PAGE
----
To effectively initiate change, one must understand all the complexities of culture. Therefore, understanding the three levels of culture is important to the design and implementation of any change initiative. The culture shapes the people and the people shape the culture. More importantly, the leadership of an organization plays a pivotal role in shaping the culture.

It is also important to understand the vision of the organization's senior leadership as it relates to safety. The vision is a "picture" of the future state. The vision must be clearly articulated to the organization. The vision sets the parameters for the creation of the infrastructure as well as the framework which, when appropriately designed and effectively implemented results in an injury free workplace.

Leadership and Management

Both leadership and management are necessary and critical to creating and sustaining a value-based culture as well as creating processes and procedures that foster excellence. Principle-centered leadership involves ethical behavior, causal thinking, inspiring a shared vision, as well as enabling and empowering everyone. It is all about modeling the way, challenging the process, and encouraging others to carry on. Management, on the other hand, is the process of obtaining, deploying, and utilizing a variety of essential resources, especially people, to effectively and efficiently contribute to an organization's success. Managers spend much of their time planning, organizing, controlling, staffing, etc. to achieve the organization's goals.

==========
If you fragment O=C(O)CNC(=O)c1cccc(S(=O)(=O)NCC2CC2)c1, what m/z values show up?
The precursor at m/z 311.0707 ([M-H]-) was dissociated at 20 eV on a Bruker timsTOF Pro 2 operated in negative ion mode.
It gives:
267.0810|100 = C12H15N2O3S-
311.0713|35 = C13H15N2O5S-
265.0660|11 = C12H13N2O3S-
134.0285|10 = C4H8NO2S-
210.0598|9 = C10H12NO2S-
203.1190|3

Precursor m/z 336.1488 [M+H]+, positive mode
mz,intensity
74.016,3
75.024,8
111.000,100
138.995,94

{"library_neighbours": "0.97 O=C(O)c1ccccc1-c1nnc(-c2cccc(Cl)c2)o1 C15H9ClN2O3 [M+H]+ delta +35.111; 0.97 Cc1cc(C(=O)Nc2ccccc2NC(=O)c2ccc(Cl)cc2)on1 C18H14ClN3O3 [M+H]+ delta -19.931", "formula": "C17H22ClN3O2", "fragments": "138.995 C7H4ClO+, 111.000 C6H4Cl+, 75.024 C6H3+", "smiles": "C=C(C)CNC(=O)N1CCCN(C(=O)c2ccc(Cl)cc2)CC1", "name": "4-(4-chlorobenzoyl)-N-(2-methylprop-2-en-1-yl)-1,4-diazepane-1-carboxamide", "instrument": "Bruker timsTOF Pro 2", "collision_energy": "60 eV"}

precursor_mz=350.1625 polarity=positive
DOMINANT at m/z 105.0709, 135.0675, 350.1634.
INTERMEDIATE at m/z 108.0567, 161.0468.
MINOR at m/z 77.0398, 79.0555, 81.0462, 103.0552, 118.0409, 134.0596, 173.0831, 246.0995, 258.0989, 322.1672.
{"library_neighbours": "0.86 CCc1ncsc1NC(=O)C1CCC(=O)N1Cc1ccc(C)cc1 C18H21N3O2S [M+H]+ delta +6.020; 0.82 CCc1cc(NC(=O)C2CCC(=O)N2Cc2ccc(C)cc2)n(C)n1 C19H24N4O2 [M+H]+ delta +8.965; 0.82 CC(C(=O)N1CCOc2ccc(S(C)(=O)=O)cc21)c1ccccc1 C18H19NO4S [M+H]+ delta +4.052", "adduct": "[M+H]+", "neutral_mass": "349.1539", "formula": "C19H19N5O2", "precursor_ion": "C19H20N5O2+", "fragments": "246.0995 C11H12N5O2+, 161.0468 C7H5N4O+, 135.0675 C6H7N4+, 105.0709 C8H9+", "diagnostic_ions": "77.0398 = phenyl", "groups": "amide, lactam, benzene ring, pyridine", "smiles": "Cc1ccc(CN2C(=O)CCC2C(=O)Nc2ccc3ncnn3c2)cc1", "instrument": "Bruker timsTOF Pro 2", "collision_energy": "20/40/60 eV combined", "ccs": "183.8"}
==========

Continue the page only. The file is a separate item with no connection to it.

The critical elements of leadership are the following.

Ethical behavior means leading by strong principles. It involves behaving fairly, ethically, and with integrity. It demonstrates concern for others as well as sharing of control, conducting meaningful communication, and providing relevant information. It also involves empowering others to act and giving credit where it is due.